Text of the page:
Now we only have to wait and see when the next tidbit from this wonderful project will be released, and we have little under a year before it will grace our screens. Until then, stayed tuned for updates.


Saturday, June 17, 2017

Phil Tippett's "Mad God: Part 3" Fully Funded on Kickstarter!

The stop motion legend, Phil Tippet, has launched – and has now successfully funded – the third chapter in his beautiful and weird dystopian series of stop motion short films entitled Mad God, via crowdfunding the project through Kickstarter.


The project’s initial goal of raising $40,000 has been met and surpassed by financial backers with a final tally of $45,845 from the Kickstarter campaign, which ended yesterday. As Mr. Tippett explains in his Kickstarter video, the money will go towards feeding the crew working on the project out of Tippett studio in Berkeley, as well as to buy materials and to help “keep the adventure going,” as he explains in his Kickstarter video.

Phil is a master of the craft of stop motion, which he's helped pioneer since the earliest work of his career.  Starting in 1975 with his employment at Industrial Light & Magic, he worked alongside George Lucas to create the stop motion effects seen in Star Wars, Empire Strikes Back, and Return of the Jedi. Among many other things, Phil is responsible for creating and animating the creatures on the holographic chess board that Chewbacca and R2-D2 play in the Millennium Falcon Star Wars. He went on to found his visual effects company Tippett Studio in 1991 to create the effects seen in Jurassic Park.
                          
His latest passion project, Mad God, is a very personal film that has been baking in Phil’s mind ever since the 1980s. He describes his original conception for the project in his Kickstarterfor part one as a means to use “all of the tricks in the book that were available at that time [1990]” to create the experimental short film that became Mad God. He began principle photography on the first chapter of Mad God back in 1990, of which he produced “maybe five or six minutes of footage all on 35mm film” before shelving the project for over two decades after the beginning of the digital age of special effects sparked with the CGI work done on Jurassic Park. (Although it is interesting to note that Phil, who was on the special effects team for Jurassic, actually animated a few pre-vis scenes for the film using a variant of stop motion called “go-motion” to bring the dinosaurs in the film to life which can be seen here. Sadly, the use of traditional effects such as stop motion on the film were scrapped in favor of CGI in order to bring to life the prehistoric beasts seen in the film. This was a decision made by the heads of the film after they watched some of the pre-vis CGI tests done for Jurassic. You can read more about go-motion here.) The project was revived in the 2000s when a few of Tippett’s collaborators working at Tippett Studios discovered Mad God and encouraged Phil to recommence work on it, offering to contribute to the project.

“The idea is to make a certain kind of cinematic product, if you will, that is unlike anything that has ever been done,” Phil explains in his first Kickstarter video. In the Kickstart video for Mad God: Part 3, Tippett explains his hope for the project in the future, “I always had this fantasy that – should I get hit by a bus – the team that’s involved in making Mad God can keep Mad God going as an entity…it may never be done.” It would seem that the only way for this project to keep going and to fulfill Phil’s vision in the future will be for fans of unconventional special effects and films to raise the money to allow the film’s crew to continue to work on it. Although we have at least another year to wait for the Kickstarter for Mad God: Part 4, as Phil imagines that part three will at least take until December of this year to finish. However, while we’re waiting for part three, you can go buy and watch the first two chapters on the Mad God website for an affordable $12.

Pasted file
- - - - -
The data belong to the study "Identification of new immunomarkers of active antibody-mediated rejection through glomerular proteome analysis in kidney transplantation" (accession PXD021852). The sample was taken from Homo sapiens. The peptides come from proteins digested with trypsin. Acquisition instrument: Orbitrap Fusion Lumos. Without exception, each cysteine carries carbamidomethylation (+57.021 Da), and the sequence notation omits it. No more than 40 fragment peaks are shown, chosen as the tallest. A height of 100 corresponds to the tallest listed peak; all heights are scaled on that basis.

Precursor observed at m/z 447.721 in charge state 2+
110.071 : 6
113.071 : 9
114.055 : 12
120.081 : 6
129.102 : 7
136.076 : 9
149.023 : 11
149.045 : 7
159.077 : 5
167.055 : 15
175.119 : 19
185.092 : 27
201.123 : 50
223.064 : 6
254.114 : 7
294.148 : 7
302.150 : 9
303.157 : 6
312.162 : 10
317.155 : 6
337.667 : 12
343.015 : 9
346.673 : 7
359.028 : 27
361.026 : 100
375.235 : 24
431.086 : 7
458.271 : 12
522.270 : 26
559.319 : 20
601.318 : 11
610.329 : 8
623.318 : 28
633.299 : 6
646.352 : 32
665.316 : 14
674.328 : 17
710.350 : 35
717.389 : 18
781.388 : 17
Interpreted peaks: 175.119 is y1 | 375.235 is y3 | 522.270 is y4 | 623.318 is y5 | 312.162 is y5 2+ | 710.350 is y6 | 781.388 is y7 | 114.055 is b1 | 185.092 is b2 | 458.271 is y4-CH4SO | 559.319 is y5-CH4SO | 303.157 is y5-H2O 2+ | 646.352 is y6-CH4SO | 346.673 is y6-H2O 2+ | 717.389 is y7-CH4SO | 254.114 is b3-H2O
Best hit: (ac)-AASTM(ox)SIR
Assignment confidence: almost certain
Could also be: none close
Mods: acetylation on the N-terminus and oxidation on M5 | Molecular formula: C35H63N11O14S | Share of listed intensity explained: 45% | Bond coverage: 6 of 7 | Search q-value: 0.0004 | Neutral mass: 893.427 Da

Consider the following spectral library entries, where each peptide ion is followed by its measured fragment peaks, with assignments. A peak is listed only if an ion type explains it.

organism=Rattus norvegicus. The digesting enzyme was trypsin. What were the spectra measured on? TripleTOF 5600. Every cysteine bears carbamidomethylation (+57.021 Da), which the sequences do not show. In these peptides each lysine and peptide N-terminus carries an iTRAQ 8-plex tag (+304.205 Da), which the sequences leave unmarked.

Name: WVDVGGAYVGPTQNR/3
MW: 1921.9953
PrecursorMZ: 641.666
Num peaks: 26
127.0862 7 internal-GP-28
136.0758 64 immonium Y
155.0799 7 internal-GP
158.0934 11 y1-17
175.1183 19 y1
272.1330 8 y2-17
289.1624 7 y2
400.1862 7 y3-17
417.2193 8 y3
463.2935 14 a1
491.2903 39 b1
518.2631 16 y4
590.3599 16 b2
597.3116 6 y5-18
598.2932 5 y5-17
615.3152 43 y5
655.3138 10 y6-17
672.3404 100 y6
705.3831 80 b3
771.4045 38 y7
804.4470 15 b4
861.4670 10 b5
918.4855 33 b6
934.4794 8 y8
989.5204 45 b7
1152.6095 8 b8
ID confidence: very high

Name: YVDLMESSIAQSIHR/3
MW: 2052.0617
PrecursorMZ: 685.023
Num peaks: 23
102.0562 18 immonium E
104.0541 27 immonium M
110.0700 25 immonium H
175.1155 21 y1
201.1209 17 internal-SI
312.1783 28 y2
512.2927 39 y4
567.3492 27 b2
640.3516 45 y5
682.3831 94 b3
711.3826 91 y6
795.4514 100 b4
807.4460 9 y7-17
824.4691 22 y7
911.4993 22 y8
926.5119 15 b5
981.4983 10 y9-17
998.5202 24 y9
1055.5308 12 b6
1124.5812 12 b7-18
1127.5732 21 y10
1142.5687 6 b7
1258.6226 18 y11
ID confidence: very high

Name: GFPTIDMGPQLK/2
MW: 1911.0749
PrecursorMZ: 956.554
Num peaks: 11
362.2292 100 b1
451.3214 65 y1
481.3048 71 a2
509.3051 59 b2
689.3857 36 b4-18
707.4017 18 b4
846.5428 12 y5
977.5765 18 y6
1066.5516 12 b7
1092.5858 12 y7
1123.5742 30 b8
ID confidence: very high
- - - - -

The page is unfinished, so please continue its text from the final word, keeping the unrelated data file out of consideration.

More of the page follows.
Note to reader:
Firstly, as you may have noticed, this post is the first published in a very long while. I have been almost completely silent for nearly two and a half years now, excepting a few sporadic posts in 2016. I do not intend to remain silent any longer. Starting now, I intend to write one post a week – give or take a day or two depending on when news appears – until things change. You can expect to hear more from me shortly.

Secondly, you might see some changes to the Stop Motion Geek website and previously published content in the future. It is too early to make any other predictions, other than that I will provide notices before updates are made on the website.







Sunday, February 28, 2016

"Anomalisa" and Why "Adult" Stop Motion is Killing the Art Form

With the Oscars® so close (tonight if you are reading this on the day which it's coming out) and all the hype surrounding the award ceremony, I think there's no better time to consider one of this year's nominees in the Animated Feature Films category, which is also the second Stop Motion film nominated: Anomalisa.


Anomalisa is a film directed by Charlie Kaufman (Being John Malkovich, Eternal Sunshine of the Spotless Mind), based off a 2005 play he wrote. Now in this post I want to take a different angle that's not coming from a story standpoint, or quality. I have yet to see the film for myself so I cannot argue for or against it on those standpoints. (Although it should be said that even from what we see from the trailers and the featurettes that the production value on Anomalisa is stunning and incredible.) But what I would like to consider in this thought experiment is what this film means to the Stop Motion industry and why this and other R-rated Stop Motion films might just be killing other Stop Motion projects in the future. And yes, if you are unfamiliar with the more recent history, there have been other R-rated Stop Motion films who have well achieved their rating. The 2009 film $9.99 directed by  Tatia Rosenthal and featuring the voice of Geoffrey Rush. Consider as well the upcoming Hell & Back, a raunchy R-rated Stop Motion film directed and made by the minds behind Adult Swim's Robot Chicken.